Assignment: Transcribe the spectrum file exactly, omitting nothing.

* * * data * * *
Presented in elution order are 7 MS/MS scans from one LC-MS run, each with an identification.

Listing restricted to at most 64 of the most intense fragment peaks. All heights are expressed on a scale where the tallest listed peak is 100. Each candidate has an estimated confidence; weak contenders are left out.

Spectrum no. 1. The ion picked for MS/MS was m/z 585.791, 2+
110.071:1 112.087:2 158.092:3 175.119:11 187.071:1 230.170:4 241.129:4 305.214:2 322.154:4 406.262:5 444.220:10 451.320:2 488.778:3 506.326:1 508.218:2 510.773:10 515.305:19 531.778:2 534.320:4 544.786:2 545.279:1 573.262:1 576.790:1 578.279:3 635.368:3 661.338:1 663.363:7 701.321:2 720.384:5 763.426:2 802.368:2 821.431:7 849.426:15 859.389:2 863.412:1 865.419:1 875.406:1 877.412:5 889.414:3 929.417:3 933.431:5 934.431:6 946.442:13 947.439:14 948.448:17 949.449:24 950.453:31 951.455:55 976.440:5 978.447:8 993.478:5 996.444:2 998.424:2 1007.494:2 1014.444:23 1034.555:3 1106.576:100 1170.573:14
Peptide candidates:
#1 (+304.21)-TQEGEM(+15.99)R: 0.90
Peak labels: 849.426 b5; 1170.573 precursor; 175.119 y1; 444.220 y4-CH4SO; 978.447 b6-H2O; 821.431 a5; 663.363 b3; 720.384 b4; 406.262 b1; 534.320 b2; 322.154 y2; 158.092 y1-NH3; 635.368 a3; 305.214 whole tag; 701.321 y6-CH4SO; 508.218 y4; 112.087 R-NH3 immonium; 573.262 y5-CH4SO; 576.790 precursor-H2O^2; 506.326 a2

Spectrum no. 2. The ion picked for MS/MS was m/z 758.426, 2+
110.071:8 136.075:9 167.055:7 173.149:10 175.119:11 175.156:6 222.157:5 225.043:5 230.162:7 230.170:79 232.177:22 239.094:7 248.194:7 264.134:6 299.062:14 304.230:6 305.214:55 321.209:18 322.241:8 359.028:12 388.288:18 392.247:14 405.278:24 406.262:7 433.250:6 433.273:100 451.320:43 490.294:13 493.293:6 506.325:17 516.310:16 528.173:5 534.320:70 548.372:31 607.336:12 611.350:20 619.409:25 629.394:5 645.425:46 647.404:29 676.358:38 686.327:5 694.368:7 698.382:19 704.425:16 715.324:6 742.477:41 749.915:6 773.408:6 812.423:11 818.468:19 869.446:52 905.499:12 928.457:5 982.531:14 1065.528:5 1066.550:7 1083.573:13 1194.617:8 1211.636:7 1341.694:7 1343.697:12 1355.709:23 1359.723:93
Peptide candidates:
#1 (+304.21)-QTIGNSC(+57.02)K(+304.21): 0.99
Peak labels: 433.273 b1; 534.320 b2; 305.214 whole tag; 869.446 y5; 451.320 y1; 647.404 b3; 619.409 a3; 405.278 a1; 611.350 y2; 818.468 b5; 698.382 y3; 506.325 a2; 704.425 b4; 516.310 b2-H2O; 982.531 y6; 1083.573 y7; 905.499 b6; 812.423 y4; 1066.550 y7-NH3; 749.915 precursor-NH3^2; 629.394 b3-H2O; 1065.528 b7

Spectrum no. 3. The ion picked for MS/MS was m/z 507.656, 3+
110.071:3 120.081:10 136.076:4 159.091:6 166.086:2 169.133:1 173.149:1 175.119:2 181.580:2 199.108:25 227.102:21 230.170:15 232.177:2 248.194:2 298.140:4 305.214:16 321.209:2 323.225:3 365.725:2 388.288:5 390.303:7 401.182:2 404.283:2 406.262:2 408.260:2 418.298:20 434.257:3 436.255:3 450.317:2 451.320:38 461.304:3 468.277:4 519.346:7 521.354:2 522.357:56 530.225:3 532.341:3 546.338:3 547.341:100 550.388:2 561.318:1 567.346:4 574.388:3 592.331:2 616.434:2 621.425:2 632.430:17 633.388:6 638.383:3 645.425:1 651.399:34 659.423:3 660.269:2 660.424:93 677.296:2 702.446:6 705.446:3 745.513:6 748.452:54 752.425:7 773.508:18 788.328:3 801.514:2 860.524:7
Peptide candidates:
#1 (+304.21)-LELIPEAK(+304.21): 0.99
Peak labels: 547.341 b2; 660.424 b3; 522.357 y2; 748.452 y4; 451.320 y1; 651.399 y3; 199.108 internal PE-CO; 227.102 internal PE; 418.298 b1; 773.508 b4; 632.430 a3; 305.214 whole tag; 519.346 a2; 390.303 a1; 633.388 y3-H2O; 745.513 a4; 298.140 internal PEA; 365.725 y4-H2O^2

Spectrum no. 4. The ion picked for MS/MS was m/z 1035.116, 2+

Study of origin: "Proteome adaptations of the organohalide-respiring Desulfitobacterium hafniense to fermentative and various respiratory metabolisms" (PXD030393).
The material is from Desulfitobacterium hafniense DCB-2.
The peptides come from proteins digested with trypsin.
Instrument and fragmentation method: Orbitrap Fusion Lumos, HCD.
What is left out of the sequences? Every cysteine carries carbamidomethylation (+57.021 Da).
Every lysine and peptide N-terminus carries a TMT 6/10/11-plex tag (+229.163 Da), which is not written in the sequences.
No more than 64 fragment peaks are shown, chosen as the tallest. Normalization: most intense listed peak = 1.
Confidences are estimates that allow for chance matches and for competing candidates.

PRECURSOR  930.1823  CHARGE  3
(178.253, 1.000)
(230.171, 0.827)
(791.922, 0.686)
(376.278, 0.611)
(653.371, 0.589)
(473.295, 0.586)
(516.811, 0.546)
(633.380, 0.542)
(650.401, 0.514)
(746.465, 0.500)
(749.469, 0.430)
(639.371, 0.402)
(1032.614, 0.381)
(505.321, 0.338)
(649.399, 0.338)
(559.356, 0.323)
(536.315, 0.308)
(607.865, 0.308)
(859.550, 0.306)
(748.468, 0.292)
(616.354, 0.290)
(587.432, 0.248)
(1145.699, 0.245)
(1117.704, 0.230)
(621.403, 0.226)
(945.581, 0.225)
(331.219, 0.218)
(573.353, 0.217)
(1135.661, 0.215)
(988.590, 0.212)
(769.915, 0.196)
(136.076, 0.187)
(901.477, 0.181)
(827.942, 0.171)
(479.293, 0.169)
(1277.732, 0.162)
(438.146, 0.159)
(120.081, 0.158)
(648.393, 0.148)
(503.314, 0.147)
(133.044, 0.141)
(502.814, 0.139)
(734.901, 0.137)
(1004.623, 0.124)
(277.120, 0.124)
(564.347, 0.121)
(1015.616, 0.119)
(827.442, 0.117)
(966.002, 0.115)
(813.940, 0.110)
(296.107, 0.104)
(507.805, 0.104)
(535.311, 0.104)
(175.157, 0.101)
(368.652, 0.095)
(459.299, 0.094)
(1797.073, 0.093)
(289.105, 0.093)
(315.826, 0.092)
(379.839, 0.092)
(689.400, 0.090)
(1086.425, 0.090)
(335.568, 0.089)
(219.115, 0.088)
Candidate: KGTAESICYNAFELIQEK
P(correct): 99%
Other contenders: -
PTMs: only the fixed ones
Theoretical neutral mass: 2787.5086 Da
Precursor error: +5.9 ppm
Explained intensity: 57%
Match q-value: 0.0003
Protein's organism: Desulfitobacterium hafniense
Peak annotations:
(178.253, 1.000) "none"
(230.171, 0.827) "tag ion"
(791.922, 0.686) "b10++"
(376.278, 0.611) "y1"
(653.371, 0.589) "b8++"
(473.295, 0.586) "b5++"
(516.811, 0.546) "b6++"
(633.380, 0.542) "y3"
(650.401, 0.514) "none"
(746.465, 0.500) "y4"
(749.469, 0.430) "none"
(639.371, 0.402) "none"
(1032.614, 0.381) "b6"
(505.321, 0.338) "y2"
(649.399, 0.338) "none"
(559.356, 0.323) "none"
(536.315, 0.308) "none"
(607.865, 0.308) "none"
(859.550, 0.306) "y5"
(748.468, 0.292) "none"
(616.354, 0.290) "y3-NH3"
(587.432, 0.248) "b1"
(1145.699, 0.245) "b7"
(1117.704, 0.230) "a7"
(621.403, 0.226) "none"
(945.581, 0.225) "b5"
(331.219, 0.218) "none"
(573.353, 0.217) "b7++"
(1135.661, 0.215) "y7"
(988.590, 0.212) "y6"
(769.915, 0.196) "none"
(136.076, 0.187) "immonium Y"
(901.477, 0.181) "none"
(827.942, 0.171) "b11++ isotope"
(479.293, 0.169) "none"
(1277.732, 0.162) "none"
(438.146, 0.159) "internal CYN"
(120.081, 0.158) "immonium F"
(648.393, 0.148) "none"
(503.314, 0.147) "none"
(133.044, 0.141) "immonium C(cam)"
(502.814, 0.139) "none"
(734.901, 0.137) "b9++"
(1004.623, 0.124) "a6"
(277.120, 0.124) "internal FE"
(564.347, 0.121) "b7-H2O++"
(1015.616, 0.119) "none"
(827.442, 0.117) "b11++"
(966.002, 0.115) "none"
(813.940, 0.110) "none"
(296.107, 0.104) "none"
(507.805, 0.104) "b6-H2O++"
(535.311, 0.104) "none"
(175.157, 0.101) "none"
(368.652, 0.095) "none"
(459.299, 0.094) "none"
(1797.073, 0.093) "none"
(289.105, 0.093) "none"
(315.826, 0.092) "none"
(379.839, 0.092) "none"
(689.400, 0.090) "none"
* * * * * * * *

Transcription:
Presented in elution order are 7 MS/MS scans from one LC-MS run, each with an identification.

Listing restricted to at most 64 of the most intense fragment peaks. All heights are expressed on a scale where the tallest listed peak is 100. Each candidate has an estimated confidence; weak contenders are left out.

Spectrum no. 1. The ion picked for MS/MS was m/z 585.791, 2+
110.071:1 112.087:2 158.092:3 175.119:11 187.071:1 230.170:4 241.129:4 305.214:2 322.154:4 406.262:5 444.220:10 451.320:2 488.778:3 506.326:1 508.218:2 510.773:10 515.305:19 531.778:2 534.320:4 544.786:2 545.279:1 573.262:1 576.790:1 578.279:3 635.368:3 661.338:1 663.363:7 701.321:2 720.384:5 763.426:2 802.368:2 821.431:7 849.426:15 859.389:2 863.412:1 865.419:1 875.406:1 877.412:5 889.414:3 929.417:3 933.431:5 934.431:6 946.442:13 947.439:14 948.448:17 949.449:24 950.453:31 951.455:55 976.440:5 978.447:8 993.478:5 996.444:2 998.424:2 1007.494:2 1014.444:23 1034.555:3 1106.576:100 1170.573:14
Peptide candidates:
#1 (+304.21)-TQEGEM(+15.99)R: 0.90
Peak labels: 849.426 b5; 1170.573 precursor; 175.119 y1; 444.220 y4-CH4SO; 978.447 b6-H2O; 821.431 a5; 663.363 b3; 720.384 b4; 406.262 b1; 534.320 b2; 322.154 y2; 158.092 y1-NH3; 635.368 a3; 305.214 whole tag; 701.321 y6-CH4SO; 508.218 y4; 112.087 R-NH3 immonium; 573.262 y5-CH4SO; 576.790 precursor-H2O^2; 506.326 a2

Spectrum no. 2. The ion picked for MS/MS was m/z 758.426, 2+
110.071:8 136.075:9 167.055:7 173.149:10 175.119:11 175.156:6 222.157:5 225.043:5 230.162:7 230.170:79 232.177:22 239.094:7 248.194:7 264.134:6 299.062:14 304.230:6 305.214:55 321.209:18 322.241:8 359.028:12 388.288:18 392.247:14 405.278:24 406.262:7 433.250:6 433.273:100 451.320:43 490.294:13 493.293:6 506.325:17 516.310:16 528.173:5 534.320:70 548.372:31 607.336:12 611.350:20 619.409:25 629.394:5 645.425:46 647.404:29 676.358:38 686.327:5 694.368:7 698.382:19 704.425:16 715.324:6 742.477:41 749.915:6 773.408:6 812.423:11 818.468:19 869.446:52 905.499:12 928.457:5 982.531:14 1065.528:5 1066.550:7 1083.573:13 1194.617:8 1211.636:7 1341.694:7 1343.697:12 1355.709:23 1359.723:93
Peptide candidates:
#1 (+304.21)-QTIGNSC(+57.02)K(+304.21): 0.99
Peak labels: 433.273 b1; 534.320 b2; 305.214 whole tag; 869.446 y5; 451.320 y1; 647.404 b3; 619.409 a3; 405.278 a1; 611.350 y2; 818.468 b5; 698.382 y3; 506.325 a2; 704.425 b4; 516.310 b2-H2O; 982.531 y6; 1083.573 y7; 905.499 b6; 812.423 y4; 1066.550 y7-NH3; 749.915 precursor-NH3^2; 629.394 b3-H2O; 1065.528 b7

Spectrum no. 3. The ion picked for MS/MS was m/z 507.656, 3+
110.071:3 120.081:10 136.076:4 159.091:6 166.086:2 169.133:1 173.149:1 175.119:2 181.580:2 199.108:25 227.102:21 230.170:15 232.177:2 248.194:2 298.140:4 305.214:16 321.209:2 323.225:3 365.725:2 388.288:5 390.303:7 401.182:2 404.283:2 406.262:2 408.260:2 418.298:20 434.257:3 436.255:3 450.317:2 451.320:38 461.304:3 468.277:4 519.346:7 521.354:2 522.357:56 530.225:3 532.341:3 546.338:3 547.341:100 550.388:2 561.318:1 567.346:4 574.388:3 592.331:2 616.434:2 621.425:2 632.430:17 633.388:6 638.383:3 645.425:1 651.399:34 659.423:3 660.269:2 660.424:93 677.296:2 702.446:6 705.446:3 745.513:6 748.452:54 752.425:7 773.508:18 788.328:3 801.514:2 860.524:7
Peptide candidates:
#1 (+304.21)-LELIPEAK(+304.21): 0.99
Peak labels: 547.341 b2; 660.424 b3; 522.357 y2; 748.452 y4; 451.320 y1; 651.399 y3; 199.108 internal PE-CO; 227.102 internal PE; 418.298 b1; 773.508 b4; 632.430 a3; 305.214 whole tag; 519.346 a2; 390.303 a1; 633.388 y3-H2O; 745.513 a4; 298.140 internal PEA; 365.725 y4-H2O^2

Spectrum no. 4. The ion picked for MS/MS was m/z 1035.116, 2+

Study of origin: "Proteome adaptations of the organohalide-respiring Desulfitobacterium hafniense to fermentative and various respiratory metabolisms" (PXD030393).
The material is from Desulfitobacterium hafniense DCB-2.
The peptides come from proteins digested with trypsin.
Instrument and fragmentation method: Orbitrap Fusion Lumos, HCD.
What is left out of the sequences? Every cysteine carries carbamidomethylation (+57.021 Da).
Every lysine and peptide N-terminus carries a TMT 6/10/11-plex tag (+229.163 Da), which is not written in the sequences.
No more than 64 fragment peaks are shown, chosen as the tallest. Normalization: most intense listed peak = 1.
Confidences are estimates that allow for chance matches and for competing candidates.

PRECURSOR  930.1823  CHARGE  3
(178.253, 1.000)
(230.171, 0.827)
(791.922, 0.686)
(376.278, 0.611)
(653.371, 0.589)
(473.295, 0.586)
(516.811, 0.546)
(633.380, 0.542)
(650.401, 0.514)
(746.465, 0.500)
(749.469, 0.430)
(639.371, 0.402)
(1032.614, 0.381)
(505.321, 0.338)
(649.399, 0.338)
(559.356, 0.323)
(536.315, 0.308)
(607.865, 0.308)
(859.550, 0.306)
(748.468, 0.292)
(616.354, 0.290)
(587.432, 0.248)
(1145.699, 0.245)
(1117.704, 0.230)
(621.403, 0.226)
(945.581, 0.225)
(331.219, 0.218)
(573.353, 0.217)
(1135.661, 0.215)
(988.590, 0.212)
(769.915, 0.196)
(136.076, 0.187)
(901.477, 0.181)
(827.942, 0.171)
(479.293, 0.169)
(1277.732, 0.162)
(438.146, 0.159)
(120.081, 0.158)
(648.393, 0.148)
(503.314, 0.147)
(133.044, 0.141)
(502.814, 0.139)
(734.901, 0.137)
(1004.623, 0.124)
(277.120, 0.124)
(564.347, 0.121)
(1015.616, 0.119)
(827.442, 0.117)
(966.002, 0.115)
(813.940, 0.110)
(296.107, 0.104)
(507.805, 0.104)
(535.311, 0.104)
(175.157, 0.101)
(368.652, 0.095)
(459.299, 0.094)
(1797.073, 0.093)
(289.105, 0.093)
(315.826, 0.092)
(379.839, 0.092)
(689.400, 0.090)
(1086.425, 0.090)
(335.568, 0.089)
(219.115, 0.088)
Candidate: KGTAESICYNAFELIQEK
P(correct): 99%
Other contenders: -
PTMs: only the fixed ones
Theoretical neutral mass: 2787.5086 Da
Precursor error: +5.9 ppm
Explained intensity: 57%
Match q-value: 0.0003
Protein's organism: Desulfitobacterium hafniense
Peak annotations:
(178.253, 1.000) "none"
(230.171, 0.827) "tag ion"
(791.922, 0.686) "b10++"
(376.278, 0.611) "y1"
(653.371, 0.589) "b8++"
(473.295, 0.586) "b5++"
(516.811, 0.546) "b6++"
(633.380, 0.542) "y3"
(650.401, 0.514) "none"
(746.465, 0.500) "y4"
(749.469, 0.430) "none"
(639.371, 0.402) "none"
(1032.614, 0.381) "b6"
(505.321, 0.338) "y2"
(649.399, 0.338) "none"
(559.356, 0.323) "none"
(536.315, 0.308) "none"
(607.865, 0.308) "none"
(859.550, 0.306) "y5"
(748.468, 0.292) "none"
(616.354, 0.290) "y3-NH3"
(587.432, 0.248) "b1"
(1145.699, 0.245) "b7"
(1117.704, 0.230) "a7"
(621.403, 0.226) "none"
(945.581, 0.225) "b5"
(331.219, 0.218) "none"
(573.353, 0.217) "b7++"
(1135.661, 0.215) "y7"
(988.590, 0.212) "y6"
(769.915, 0.196) "none"
(136.076, 0.187) "immonium Y"
(901.477, 0.181) "none"
(827.942, 0.171) "b11++ isotope"
(479.293, 0.169) "none"
(1277.732, 0.162) "none"
(438.146, 0.159) "internal CYN"
(120.081, 0.158) "immonium F"
(648.393, 0.148) "none"
(503.314, 0.147) "none"
(133.044, 0.141) "immonium C(cam)"
(502.814, 0.139) "none"
(734.901, 0.137) "b9++"
(1004.623, 0.124) "a6"
(277.120, 0.124) "internal FE"
(564.347, 0.121) "b7-H2O++"
(1015.616, 0.119) "none"
(827.442, 0.117) "b11++"
(966.002, 0.115) "none"
(813.940, 0.110) "none"
(296.107, 0.104) "none"
(507.805, 0.104) "b6-H2O++"
(535.311, 0.104) "none"
(175.157, 0.101) "none"
(368.652, 0.095) "none"
(459.299, 0.094) "none"
(1797.073, 0.093) "none"
(289.105, 0.093) "none"
(315.826, 0.092) "none"
(379.839, 0.092) "none"
(689.400, 0.090) "none"